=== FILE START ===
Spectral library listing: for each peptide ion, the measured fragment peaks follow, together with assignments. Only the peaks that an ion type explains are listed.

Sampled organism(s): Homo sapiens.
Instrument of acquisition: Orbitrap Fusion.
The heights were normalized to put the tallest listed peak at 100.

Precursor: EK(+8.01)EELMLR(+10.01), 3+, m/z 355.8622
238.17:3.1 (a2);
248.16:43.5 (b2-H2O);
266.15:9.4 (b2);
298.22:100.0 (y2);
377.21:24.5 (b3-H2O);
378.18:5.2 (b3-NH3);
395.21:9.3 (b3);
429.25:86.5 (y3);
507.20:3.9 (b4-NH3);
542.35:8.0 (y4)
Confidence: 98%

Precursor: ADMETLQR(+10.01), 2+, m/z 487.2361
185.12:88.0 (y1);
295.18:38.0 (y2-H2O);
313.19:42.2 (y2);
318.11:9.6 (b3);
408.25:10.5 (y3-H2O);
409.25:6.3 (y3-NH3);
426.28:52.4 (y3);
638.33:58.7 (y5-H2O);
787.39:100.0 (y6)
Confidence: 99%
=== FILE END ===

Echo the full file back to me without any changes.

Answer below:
Spectral library listing: for each peptide ion, the measured fragment peaks follow, together with assignments. Only the peaks that an ion type explains are listed.

Sampled organism(s): Homo sapiens.
Instrument of acquisition: Orbitrap Fusion.
The heights were normalized to put the tallest listed peak at 100.

Precursor: EK(+8.01)EELMLR(+10.01), 3+, m/z 355.8622
238.17:3.1 (a2);
248.16:43.5 (b2-H2O);
266.15:9.4 (b2);
298.22:100.0 (y2);
377.21:24.5 (b3-H2O);
378.18:5.2 (b3-NH3);
395.21:9.3 (b3);
429.25:86.5 (y3);
507.20:3.9 (b4-NH3);
542.35:8.0 (y4)
Confidence: 98%

Precursor: ADMETLQR(+10.01), 2+, m/z 487.2361
185.12:88.0 (y1);
295.18:38.0 (y2-H2O);
313.19:42.2 (y2);
318.11:9.6 (b3);
408.25:10.5 (y3-H2O);
409.25:6.3 (y3-NH3);
426.28:52.4 (y3);
638.33:58.7 (y5-H2O);
787.39:100.0 (y6)
Confidence: 99%